KEEP SCHOOLS CLOSED UNTIL AUGUST AT THE EARLIEST

Keep Schools closed until August at the earliest. This constant speculation is not helping staff, pupils or parents. Certainty would help everyone. Your own paper admits that opening schools could cause a large spike in cases. Repress the virus and schools are breading grounds for infection. Hubs were a bad idea as they have contributed to virus spread.

Why the contribution is important

It gives people certainty as this constant what if is making large groups of society uncertain.

by ScottK on May 05, 2020 at 05:24PM

Current Rating

Average rating: 3.1
Based on: 115 votes

Comments

  • Posted by AnthonyButterworth May 05, 2020 at 17:30

    Let senior pupils, particularly 6th year who have missed out on exams this year
  • Posted by slf May 05, 2020 at 17:31

    How do you know hubs have spread the virus more than anything else? You can't make statements without any evidence.
  • Posted by Alasdrum May 05, 2020 at 17:31

    This sounds like a suggestion made by a teacher who quite fancies a really long holiday!
  • Posted by margarett May 05, 2020 at 17:36

    Think schools should stay closed until at least August, depending on the R number and then on a staggered basis. Confirmation of this timescale would at least let people prepare.
  • Posted by sw31877 May 05, 2020 at 17:37

    Agreed. As a parent i know there are currently not sufficient enough measures in place to ensure safety for pupils or staff. As a teacher I’m working in school and remotely and we need planning time to restructure the school environment and have a dialogue with all stakeholders to prepare for a safe albeit changed return to school.
  • Posted by bun107 May 05, 2020 at 17:38

    As a parent of a child with additional support needs who already is attending a special school its really important that the 'transition' back to school life is handled carefully. It would be sensible to take time especially where children like my son need personal care with school so that would make social distancing virtually impossible.
  • Posted by joannaboileau May 05, 2020 at 17:48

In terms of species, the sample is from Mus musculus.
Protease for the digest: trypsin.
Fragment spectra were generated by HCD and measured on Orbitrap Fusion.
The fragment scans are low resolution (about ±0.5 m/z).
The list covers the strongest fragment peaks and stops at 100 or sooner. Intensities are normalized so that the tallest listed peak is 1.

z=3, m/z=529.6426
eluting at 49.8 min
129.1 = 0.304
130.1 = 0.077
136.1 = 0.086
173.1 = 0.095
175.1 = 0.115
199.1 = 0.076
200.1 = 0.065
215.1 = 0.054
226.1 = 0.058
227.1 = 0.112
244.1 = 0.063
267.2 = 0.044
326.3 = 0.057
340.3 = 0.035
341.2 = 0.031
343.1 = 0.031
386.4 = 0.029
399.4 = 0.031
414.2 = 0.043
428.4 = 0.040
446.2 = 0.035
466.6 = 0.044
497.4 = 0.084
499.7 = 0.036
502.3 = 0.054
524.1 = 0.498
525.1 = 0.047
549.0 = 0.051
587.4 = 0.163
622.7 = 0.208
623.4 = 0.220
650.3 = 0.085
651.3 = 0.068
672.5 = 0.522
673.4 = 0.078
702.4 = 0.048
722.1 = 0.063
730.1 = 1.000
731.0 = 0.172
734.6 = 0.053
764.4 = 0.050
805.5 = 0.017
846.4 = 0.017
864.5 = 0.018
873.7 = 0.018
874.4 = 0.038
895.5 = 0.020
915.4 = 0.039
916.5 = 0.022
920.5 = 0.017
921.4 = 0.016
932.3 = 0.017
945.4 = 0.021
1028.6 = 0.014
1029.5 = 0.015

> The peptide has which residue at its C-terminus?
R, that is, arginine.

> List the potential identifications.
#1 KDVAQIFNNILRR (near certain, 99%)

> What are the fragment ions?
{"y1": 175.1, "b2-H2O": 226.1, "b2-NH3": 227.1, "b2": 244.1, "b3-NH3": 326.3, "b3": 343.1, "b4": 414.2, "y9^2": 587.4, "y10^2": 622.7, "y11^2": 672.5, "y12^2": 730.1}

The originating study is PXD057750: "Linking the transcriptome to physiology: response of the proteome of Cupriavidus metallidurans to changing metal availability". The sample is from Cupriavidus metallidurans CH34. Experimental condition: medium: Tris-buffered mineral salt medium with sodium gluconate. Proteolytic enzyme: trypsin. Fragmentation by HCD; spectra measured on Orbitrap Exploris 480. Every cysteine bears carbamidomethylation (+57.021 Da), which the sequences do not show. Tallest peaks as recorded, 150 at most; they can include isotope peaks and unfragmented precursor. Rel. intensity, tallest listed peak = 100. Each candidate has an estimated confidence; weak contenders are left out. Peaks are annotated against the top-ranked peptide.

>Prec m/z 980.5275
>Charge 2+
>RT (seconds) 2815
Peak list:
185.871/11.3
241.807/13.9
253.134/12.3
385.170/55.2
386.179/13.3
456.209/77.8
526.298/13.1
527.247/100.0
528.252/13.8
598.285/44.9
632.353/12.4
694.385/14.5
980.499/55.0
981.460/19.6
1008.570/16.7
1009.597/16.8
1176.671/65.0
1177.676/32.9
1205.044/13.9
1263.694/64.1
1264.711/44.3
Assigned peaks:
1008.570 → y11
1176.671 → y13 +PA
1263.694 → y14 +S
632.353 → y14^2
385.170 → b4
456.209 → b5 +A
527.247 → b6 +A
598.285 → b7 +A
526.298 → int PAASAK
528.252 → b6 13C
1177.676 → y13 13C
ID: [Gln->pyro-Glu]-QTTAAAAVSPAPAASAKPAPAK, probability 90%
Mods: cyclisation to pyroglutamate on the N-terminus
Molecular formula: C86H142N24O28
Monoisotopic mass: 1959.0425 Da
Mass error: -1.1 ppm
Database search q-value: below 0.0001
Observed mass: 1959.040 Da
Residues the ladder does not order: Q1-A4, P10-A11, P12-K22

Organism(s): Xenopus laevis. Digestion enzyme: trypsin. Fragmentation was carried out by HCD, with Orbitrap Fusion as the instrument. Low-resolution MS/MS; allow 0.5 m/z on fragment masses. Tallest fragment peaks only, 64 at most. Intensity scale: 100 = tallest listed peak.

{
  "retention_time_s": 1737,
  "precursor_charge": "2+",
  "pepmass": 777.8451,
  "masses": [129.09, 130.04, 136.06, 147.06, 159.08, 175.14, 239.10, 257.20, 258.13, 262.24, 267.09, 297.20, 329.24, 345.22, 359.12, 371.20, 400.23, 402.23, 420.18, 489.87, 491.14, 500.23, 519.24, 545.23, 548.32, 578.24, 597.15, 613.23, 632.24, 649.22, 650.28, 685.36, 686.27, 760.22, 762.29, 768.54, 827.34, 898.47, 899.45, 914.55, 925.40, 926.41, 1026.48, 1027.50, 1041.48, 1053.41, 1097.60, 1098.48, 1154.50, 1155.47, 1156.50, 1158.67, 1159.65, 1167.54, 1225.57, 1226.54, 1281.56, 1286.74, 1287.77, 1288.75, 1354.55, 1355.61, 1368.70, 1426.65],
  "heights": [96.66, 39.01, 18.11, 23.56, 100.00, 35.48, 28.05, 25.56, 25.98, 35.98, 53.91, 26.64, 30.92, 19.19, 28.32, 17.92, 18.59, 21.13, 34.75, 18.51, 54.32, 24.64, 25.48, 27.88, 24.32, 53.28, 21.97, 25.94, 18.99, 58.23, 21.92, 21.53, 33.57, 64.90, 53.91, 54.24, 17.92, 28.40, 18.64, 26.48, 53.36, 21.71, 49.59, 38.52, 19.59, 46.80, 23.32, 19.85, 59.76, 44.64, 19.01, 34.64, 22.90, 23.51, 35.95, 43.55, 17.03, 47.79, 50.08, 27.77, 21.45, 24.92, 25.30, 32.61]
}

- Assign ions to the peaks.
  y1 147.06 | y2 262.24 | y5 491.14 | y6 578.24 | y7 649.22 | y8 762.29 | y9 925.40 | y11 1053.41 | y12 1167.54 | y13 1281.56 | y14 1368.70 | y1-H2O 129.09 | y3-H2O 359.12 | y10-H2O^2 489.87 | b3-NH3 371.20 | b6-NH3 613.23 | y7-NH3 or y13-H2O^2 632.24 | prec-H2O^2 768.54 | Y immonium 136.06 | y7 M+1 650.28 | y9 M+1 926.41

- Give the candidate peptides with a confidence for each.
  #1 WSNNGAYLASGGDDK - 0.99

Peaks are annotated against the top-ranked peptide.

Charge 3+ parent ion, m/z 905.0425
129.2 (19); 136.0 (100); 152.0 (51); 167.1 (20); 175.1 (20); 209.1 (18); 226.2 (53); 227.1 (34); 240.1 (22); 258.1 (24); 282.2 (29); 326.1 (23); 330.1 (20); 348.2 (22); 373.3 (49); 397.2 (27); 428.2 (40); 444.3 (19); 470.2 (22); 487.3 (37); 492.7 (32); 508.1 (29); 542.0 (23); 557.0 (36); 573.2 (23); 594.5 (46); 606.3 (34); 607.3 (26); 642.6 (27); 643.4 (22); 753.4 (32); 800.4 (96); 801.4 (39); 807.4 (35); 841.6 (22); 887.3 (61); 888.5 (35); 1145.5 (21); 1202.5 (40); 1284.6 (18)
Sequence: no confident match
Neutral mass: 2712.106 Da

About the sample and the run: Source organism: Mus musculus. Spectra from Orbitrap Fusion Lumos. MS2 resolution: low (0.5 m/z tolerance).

Two unsubstantiated claims here. There is no evidence that schools are "breading" grounds nor that hubs have contributed to virus spread.
  • Posted by Gailp May 05, 2020 at 17:50

    Private schools are using Zoom or Skype to hold classroom sessions over video calling (Microsoft Teams is another option) could this be rolled out to council run schools and then normal taught timetables could be followed as much as possible?
  • Posted by iaminterested May 05, 2020 at 17:53

    Disagree-Schools should resume as soon as possible- 1 or 2 year groups a day would allow some learning and social contact - outdoor learning could also be championed- and online to compliment this Mental health of children is critical Agree uncertainty unhelpful
  • Posted by Davemac1960 May 05, 2020 at 17:53

    Children need education
  • Posted by Tia444 May 05, 2020 at 17:55

    Disagree. A blanket delay is not the answer. A stepped return as per First Minister speech makes more sense.
  • Posted by Aham25 May 05, 2020 at 18:03

    Completely agree....it would be good to say August and stick with august before staff and parents end up with even more mental anxiety than currently experiencing. Only come August should any sort of phasing even be considered. It is far too early to make this decision and expose staff and families.
  • Posted by clindsay May 05, 2020 at 18:10

    I think the benefits of children being able to see their friends, laugh and forget about the worries of home life, is as important. Certain year groups - transition years - need to go through the rite of passage. They may never see the same group of friends again. With careful scheduling, and ensuring pupils are there part time, I think a couple of weeks in June should be considered. Otherwise we are looking at nearly 5 months off
  • Posted by JohnT May 05, 2020 at 18:14

    It is accepted that the earliest dates schools can open is June 1 even if they are released from lockdown this Thursday. It seems pointless to open them then, just to close them again on the 2nd of July, when the term ends. Better to wait until the 19th of August when they are due to open for the 2020-21 term.